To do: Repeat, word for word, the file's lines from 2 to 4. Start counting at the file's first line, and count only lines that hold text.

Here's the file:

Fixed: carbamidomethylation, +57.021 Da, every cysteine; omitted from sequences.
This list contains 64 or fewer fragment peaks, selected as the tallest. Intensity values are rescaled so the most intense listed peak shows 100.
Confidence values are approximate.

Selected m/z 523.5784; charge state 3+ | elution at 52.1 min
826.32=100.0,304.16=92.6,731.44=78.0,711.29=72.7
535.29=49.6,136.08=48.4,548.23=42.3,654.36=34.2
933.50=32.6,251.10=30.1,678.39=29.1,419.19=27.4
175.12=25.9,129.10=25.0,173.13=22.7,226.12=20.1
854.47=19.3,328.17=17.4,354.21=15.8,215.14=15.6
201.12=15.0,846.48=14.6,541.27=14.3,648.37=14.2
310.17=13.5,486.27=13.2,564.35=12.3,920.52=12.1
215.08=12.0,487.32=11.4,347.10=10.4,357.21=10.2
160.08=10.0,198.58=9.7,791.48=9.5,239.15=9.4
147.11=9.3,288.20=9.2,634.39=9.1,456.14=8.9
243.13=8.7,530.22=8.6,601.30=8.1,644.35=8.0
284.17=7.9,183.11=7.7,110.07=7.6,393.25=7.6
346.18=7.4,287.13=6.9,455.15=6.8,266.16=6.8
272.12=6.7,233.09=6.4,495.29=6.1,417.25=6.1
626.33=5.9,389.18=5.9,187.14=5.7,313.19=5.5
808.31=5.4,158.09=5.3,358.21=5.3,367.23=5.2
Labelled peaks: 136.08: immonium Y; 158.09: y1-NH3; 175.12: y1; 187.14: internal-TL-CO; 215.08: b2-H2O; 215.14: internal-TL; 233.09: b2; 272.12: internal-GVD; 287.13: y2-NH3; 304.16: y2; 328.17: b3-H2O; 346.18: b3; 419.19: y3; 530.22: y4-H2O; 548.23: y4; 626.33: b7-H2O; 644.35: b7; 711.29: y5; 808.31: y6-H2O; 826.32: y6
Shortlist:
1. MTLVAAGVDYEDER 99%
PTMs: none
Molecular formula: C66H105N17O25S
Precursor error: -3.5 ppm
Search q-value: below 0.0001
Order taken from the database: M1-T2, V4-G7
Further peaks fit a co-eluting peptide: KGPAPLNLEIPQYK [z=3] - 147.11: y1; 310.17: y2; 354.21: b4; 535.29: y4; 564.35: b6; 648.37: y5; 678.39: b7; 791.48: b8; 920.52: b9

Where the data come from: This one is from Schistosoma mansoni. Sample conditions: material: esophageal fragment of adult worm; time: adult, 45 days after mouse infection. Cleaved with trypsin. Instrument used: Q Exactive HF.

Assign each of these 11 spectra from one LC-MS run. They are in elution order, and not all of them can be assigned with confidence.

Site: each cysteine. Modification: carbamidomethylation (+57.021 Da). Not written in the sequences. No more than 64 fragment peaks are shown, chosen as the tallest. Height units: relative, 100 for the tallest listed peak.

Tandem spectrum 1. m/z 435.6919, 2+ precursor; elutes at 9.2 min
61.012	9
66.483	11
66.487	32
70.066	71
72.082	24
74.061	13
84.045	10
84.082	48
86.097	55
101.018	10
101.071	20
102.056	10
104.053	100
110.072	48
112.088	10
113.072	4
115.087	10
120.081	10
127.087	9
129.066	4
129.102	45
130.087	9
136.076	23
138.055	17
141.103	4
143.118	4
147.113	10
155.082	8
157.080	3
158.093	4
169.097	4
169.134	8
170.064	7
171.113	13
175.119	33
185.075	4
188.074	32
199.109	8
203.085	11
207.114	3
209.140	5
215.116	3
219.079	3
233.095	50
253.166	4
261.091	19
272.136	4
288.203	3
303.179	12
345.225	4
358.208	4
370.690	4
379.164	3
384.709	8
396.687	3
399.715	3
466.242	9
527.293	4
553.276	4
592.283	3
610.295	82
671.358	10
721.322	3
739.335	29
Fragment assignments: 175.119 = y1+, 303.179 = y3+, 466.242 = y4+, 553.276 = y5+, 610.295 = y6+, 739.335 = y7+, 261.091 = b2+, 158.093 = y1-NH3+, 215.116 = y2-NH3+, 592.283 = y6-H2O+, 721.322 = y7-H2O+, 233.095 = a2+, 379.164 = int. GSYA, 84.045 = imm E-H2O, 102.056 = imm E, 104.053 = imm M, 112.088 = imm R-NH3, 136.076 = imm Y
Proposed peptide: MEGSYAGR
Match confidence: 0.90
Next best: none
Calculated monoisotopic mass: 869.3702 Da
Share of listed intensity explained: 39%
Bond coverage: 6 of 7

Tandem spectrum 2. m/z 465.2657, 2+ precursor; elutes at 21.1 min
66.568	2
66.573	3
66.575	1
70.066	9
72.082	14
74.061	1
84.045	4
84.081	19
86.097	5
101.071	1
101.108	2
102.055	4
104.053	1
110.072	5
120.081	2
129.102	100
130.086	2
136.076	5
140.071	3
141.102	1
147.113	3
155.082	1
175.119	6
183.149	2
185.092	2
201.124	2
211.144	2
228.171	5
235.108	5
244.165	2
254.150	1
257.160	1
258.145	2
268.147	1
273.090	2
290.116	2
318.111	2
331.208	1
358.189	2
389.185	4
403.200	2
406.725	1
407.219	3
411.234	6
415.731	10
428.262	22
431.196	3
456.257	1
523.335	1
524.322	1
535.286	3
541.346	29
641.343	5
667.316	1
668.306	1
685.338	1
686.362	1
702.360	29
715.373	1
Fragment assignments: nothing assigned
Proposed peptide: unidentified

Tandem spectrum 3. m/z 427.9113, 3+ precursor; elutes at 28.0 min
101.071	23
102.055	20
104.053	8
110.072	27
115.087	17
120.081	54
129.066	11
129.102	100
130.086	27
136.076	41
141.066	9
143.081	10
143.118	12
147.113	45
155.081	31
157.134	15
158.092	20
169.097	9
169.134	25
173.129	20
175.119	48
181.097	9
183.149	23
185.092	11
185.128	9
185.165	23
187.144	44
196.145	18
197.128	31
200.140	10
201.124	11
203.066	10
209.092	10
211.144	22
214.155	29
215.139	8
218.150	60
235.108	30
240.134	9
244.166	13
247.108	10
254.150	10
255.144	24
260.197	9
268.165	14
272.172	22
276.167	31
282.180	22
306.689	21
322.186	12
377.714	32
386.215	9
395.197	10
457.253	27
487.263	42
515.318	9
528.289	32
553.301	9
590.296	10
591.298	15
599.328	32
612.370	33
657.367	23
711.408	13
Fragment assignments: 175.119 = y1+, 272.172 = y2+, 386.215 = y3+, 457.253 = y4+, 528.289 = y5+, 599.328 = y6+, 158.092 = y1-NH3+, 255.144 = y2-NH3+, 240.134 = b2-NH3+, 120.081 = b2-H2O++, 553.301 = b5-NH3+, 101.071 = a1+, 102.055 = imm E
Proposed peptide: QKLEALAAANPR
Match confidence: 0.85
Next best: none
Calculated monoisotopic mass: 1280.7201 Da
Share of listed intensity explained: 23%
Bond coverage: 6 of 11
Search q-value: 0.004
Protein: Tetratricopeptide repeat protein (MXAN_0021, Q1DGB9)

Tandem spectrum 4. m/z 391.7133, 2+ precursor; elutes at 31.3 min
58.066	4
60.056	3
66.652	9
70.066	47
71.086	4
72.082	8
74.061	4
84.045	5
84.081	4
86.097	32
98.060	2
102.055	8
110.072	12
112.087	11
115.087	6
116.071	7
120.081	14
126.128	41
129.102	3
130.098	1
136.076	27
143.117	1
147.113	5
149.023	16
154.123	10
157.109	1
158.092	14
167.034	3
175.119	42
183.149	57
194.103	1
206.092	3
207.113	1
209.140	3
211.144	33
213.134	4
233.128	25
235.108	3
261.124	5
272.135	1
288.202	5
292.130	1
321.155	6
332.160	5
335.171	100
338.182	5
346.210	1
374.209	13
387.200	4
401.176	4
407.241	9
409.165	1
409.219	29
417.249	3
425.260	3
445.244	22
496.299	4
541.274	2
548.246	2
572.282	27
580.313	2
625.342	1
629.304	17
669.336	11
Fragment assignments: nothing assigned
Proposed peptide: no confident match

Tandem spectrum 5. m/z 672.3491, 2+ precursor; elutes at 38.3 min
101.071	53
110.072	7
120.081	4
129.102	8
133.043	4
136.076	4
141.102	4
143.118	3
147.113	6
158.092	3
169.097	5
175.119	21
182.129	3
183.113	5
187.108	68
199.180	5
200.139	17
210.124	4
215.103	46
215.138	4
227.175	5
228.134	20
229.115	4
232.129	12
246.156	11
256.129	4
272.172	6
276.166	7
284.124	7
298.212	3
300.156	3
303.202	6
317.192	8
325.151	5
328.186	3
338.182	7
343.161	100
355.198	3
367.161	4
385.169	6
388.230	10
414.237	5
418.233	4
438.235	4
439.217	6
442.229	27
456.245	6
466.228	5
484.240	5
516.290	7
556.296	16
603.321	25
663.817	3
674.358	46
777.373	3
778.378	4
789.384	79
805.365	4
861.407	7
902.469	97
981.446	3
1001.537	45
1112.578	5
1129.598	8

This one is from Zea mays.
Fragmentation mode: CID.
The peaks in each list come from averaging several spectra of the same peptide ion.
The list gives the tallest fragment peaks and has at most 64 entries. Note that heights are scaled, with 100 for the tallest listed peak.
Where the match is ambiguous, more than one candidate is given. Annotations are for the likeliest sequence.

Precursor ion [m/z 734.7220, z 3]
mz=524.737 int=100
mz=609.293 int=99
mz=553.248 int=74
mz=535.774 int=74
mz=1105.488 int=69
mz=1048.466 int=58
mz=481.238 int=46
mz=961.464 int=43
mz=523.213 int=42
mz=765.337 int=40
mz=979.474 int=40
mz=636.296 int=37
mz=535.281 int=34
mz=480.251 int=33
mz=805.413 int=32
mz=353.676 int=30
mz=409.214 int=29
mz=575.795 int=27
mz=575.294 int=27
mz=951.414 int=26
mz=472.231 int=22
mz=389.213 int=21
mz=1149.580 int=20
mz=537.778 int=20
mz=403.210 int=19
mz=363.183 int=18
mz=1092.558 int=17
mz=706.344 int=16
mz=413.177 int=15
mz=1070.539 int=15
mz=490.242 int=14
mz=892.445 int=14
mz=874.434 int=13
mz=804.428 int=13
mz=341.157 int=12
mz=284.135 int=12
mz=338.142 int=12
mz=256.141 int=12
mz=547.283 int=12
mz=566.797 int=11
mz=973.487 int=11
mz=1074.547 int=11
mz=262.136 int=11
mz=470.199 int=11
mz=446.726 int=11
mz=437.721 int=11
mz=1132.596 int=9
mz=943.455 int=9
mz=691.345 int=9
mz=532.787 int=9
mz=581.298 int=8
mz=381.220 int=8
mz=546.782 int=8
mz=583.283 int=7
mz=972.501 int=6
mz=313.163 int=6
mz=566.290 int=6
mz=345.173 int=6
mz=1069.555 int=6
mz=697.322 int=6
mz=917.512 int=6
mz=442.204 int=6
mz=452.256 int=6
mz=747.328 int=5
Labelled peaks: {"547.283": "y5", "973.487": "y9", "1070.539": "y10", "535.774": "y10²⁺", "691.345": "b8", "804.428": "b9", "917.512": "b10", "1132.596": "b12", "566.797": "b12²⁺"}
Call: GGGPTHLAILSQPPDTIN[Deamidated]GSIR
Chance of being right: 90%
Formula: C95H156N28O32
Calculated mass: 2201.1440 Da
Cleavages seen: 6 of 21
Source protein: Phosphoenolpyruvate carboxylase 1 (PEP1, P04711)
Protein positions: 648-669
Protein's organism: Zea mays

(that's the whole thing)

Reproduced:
This list contains 64 or fewer fragment peaks, selected as the tallest. Intensity values are rescaled so the most intense listed peak shows 100.
Confidence values are approximate.

Selected m/z 523.5784; charge state 3+ | elution at 52.1 min